Pluto moon names to be selected by public voting, we talk to astronomer Mark Showalter


P4 and P5 aren't the sorts of names that impart the manner of excitement space exploration companies and organizations are looking to inspire in the next generation of enthusiasts (nor the customers, philanthropists and tax payers destined to fund those explorations). The SETI Institute, a private non-profit, best known for its ties to the eponymous search for extraterrestrial intelligence in the universe, is looking to add a little bit of audience participation to the act of naming Pluto's newly discovered moons, which sport those rather uninspired alphanumeric designations.

Beginning today, SETI will open up an online contest to name the moons, both of which were discovered via the Hubble Telescope fairly recently. As with the rest of the dwarf planet's moons, the organization's asking that the names be associated with Hades (the underworld), with ties to Greek or Roman mythology. SETI will pre-select candidates and is also allowing for write-in candidates (though it's retaining editorial discretion here, so, for better or worse, we're not likely to see a Baba Booey moon in the near future).

On a recent trip to the Bay Area, we had the opportunity to speak to Mark Showalter, the senior research scientist at the organization's Carl Sagan Center, an astronomer who played a key role in the discovery of the celestial bodies. You can check out that interview just after the break, before heading off to vote. Showalter is also co-hosting a Google+ Hangout with astronomer Hal Weaver today at 2PM ET.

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The discoverers of Pluto's two tiniest moons are inviting the public to help select names for the new moons.

By tradition, the moons of Pluto have names associated with Hades and the underworld. Beginning today, people can vote by visiting:

"The Greeks were great storytellers and they have given us a colorful cast of characters to work with," said Mark Showalter, Senior Research Scientist at the Carl Sagan Center of the SETI Institute in Mountain View, California. He and the teams of astronomers who made the discoveries will select two names based on the outcome of the voting.

Until now, these small moons have been referred to as, simply, "P4" and "P5". Like Pluto's three other moons, Charon, Nix and Hydra, they need to be assigned names derived from Greek or Roman mythology.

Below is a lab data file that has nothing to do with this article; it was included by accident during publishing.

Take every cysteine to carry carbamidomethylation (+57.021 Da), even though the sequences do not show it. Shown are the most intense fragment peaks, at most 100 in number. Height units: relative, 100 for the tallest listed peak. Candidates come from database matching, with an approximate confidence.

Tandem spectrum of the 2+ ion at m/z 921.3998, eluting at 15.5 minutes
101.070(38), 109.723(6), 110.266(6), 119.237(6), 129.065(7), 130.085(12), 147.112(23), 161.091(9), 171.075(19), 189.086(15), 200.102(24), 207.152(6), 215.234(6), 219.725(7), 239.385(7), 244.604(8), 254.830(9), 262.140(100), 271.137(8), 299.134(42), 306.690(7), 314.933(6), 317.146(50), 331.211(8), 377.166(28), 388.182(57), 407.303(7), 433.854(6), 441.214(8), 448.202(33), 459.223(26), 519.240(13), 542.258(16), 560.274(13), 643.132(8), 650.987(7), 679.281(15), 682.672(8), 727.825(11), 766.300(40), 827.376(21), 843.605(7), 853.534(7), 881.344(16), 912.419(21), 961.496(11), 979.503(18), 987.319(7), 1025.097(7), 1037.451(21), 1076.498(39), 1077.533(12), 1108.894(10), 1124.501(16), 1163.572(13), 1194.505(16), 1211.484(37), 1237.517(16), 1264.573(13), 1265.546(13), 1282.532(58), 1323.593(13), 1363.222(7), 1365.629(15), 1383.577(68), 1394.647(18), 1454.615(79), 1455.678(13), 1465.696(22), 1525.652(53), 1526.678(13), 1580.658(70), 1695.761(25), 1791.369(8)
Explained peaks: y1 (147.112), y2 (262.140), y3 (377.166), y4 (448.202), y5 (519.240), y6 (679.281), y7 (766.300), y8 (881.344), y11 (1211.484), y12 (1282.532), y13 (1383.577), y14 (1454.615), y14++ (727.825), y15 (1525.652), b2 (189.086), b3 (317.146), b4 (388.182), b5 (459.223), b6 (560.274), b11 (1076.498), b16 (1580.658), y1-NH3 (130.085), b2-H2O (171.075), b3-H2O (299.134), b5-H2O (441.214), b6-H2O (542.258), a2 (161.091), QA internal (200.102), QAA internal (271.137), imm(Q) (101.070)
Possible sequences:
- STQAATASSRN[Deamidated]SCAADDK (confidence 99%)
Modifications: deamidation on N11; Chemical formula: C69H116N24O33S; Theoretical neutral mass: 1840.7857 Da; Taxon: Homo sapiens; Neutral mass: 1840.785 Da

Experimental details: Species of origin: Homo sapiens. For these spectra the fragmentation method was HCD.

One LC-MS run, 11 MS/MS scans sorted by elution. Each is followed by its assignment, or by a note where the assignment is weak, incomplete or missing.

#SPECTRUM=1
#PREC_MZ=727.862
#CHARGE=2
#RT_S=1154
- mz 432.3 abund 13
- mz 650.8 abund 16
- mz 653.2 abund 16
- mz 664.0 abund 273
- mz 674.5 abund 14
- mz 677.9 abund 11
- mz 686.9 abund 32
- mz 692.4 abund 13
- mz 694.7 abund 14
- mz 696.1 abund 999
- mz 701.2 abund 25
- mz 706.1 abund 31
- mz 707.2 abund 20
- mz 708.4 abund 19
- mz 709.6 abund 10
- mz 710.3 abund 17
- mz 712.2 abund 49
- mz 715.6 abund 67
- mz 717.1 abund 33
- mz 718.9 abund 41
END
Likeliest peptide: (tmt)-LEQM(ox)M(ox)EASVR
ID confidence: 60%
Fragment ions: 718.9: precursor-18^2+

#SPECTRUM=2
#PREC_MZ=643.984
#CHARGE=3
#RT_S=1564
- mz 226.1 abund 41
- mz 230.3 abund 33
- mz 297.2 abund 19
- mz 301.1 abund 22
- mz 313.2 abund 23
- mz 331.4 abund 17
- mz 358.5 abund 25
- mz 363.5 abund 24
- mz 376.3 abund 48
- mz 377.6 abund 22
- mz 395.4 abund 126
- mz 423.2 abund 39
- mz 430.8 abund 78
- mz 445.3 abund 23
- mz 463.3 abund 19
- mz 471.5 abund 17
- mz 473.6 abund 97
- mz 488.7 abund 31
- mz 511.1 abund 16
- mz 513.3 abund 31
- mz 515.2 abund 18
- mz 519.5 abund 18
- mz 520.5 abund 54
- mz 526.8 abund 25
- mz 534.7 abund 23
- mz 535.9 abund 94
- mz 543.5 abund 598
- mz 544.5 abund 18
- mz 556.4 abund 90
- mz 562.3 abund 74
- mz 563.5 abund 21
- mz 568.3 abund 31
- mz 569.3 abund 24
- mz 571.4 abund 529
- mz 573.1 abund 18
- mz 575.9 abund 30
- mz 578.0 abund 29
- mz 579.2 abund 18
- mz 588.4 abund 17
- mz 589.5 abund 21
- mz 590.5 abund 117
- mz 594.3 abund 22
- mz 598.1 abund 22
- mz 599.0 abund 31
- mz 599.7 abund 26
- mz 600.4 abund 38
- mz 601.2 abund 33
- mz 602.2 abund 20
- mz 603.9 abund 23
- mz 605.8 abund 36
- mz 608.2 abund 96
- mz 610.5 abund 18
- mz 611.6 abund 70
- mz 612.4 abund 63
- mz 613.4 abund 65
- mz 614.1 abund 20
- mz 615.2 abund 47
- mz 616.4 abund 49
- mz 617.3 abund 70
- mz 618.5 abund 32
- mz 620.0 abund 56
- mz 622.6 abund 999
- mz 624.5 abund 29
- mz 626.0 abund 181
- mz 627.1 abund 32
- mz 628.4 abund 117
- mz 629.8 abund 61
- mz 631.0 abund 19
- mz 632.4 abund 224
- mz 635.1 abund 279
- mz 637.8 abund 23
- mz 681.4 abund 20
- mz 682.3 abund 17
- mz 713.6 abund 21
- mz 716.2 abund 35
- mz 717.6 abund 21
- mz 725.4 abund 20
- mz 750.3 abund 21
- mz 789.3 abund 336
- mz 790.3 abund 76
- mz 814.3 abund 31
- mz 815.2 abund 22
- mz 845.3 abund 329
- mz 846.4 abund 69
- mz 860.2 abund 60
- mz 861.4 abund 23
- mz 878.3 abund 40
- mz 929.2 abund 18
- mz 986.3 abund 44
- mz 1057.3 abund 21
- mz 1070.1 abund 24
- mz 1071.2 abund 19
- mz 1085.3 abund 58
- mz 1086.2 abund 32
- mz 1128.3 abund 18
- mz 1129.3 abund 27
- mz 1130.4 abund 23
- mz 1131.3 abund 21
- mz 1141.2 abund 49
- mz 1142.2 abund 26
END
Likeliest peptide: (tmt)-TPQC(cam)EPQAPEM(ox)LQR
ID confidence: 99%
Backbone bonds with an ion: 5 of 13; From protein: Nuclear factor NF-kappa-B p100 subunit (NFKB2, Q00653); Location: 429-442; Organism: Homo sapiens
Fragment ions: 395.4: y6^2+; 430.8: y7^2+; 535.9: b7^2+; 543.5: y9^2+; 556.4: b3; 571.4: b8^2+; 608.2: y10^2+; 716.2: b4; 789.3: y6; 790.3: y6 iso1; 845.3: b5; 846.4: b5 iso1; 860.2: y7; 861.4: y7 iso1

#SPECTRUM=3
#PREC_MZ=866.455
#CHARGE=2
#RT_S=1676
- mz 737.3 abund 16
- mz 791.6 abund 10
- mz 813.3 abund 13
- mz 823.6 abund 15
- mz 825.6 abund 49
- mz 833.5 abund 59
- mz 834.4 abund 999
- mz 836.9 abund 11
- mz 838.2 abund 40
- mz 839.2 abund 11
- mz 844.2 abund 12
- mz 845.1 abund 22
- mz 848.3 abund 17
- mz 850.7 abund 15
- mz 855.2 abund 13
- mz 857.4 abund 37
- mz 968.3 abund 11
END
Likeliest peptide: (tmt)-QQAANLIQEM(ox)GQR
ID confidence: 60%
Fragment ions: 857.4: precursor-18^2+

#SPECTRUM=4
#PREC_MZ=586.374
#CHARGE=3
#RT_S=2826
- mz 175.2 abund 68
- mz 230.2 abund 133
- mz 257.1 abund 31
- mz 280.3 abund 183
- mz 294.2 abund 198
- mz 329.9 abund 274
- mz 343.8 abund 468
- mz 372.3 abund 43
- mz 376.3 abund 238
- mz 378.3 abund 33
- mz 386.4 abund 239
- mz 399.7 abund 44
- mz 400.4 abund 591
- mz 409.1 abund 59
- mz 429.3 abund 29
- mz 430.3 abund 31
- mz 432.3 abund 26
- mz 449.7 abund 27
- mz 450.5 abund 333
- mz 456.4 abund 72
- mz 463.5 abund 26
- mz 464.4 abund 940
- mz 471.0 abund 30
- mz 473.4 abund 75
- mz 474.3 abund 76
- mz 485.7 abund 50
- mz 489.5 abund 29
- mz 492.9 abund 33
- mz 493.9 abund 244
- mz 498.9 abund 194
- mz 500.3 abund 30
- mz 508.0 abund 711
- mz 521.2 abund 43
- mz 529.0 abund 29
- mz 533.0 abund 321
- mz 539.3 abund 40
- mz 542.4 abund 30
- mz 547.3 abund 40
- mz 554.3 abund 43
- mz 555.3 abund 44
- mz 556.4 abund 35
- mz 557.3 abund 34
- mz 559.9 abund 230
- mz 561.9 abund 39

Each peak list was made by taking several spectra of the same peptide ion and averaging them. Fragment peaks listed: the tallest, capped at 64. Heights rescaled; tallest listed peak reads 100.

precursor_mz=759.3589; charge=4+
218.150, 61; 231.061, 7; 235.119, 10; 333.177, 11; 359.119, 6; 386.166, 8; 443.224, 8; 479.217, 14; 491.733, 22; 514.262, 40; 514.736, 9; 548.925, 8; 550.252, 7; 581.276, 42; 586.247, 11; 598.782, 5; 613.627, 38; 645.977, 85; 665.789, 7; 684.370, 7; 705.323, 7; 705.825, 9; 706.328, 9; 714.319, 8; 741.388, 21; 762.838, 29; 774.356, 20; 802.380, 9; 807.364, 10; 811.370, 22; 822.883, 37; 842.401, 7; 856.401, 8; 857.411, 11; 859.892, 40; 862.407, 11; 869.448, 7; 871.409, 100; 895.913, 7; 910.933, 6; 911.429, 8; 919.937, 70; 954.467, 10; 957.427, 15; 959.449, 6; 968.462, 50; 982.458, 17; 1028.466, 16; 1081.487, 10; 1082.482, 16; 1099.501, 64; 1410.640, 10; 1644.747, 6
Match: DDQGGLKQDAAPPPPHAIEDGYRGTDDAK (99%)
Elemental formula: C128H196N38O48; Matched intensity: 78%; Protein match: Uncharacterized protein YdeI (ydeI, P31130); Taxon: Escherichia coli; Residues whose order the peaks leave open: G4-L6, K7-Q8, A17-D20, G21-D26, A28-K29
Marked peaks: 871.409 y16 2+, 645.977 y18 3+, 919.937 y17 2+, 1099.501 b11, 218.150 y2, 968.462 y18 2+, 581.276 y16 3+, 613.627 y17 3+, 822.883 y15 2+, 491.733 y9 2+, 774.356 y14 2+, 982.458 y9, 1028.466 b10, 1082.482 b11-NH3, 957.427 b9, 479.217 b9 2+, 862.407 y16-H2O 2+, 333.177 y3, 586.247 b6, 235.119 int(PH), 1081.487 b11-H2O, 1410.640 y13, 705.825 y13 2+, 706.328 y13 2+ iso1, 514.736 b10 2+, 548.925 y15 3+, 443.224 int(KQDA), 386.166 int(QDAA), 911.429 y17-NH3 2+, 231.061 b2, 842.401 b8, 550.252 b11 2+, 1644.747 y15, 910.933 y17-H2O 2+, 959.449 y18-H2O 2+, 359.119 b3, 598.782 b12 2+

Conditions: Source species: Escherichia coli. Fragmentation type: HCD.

Visitors to the web site will also be able to submit write-in suggestions. These will be reviewed by the team and could be added to the ballot. Voting will end Feb. 25, 2013. The final names will be announced after their formal approval by the International Astronomical Union.

P4 was discovered in 2011 in images taken by the Hubble Space Telescope. P5 was discovered a year later during a more intensive search for previously unseen objects orbiting the distant, dwarf planet. The moons are only 20 to 30 km (15 to 20 miles) across. Currently, Pluto is receiving special scrutiny by astronomers, because NASA's New Horizons spacecraft is slated to arrive there in July 2015.

A Google+ Hangout is scheduled on February 11 at 11 am PT with two of the scientists involved in the discovery. Mark Showalter is from the SETI Institute, and Hal Weaver is a researcher at the Johns Hopkins University Applied Physics Laboratory in Laurel, Maryland. Questions from the viewers will be taken during the event using Twitter (hashtag #PlutoRocks), the SETI Institute Facebook page and the Google hangout.

The mission of the SETI Institute is to explore, understand and explain the origin, nature and prevalence of life in the universe. We believe we are conducting the most profound search in human history – to know our beginnings and our place among the stars.

The SETI Institute (founded in 1984) is a private, nonprofit organization dedicated to scientific research, education and public outreach. The Institute comprises three centers, the Center for SETI Research, the Carl Sagan Center for the Study of Life in the Universe and the Center for Education and Public Outreach. Today the Institute employs over 150 scientists, educators and support staff. For more information, see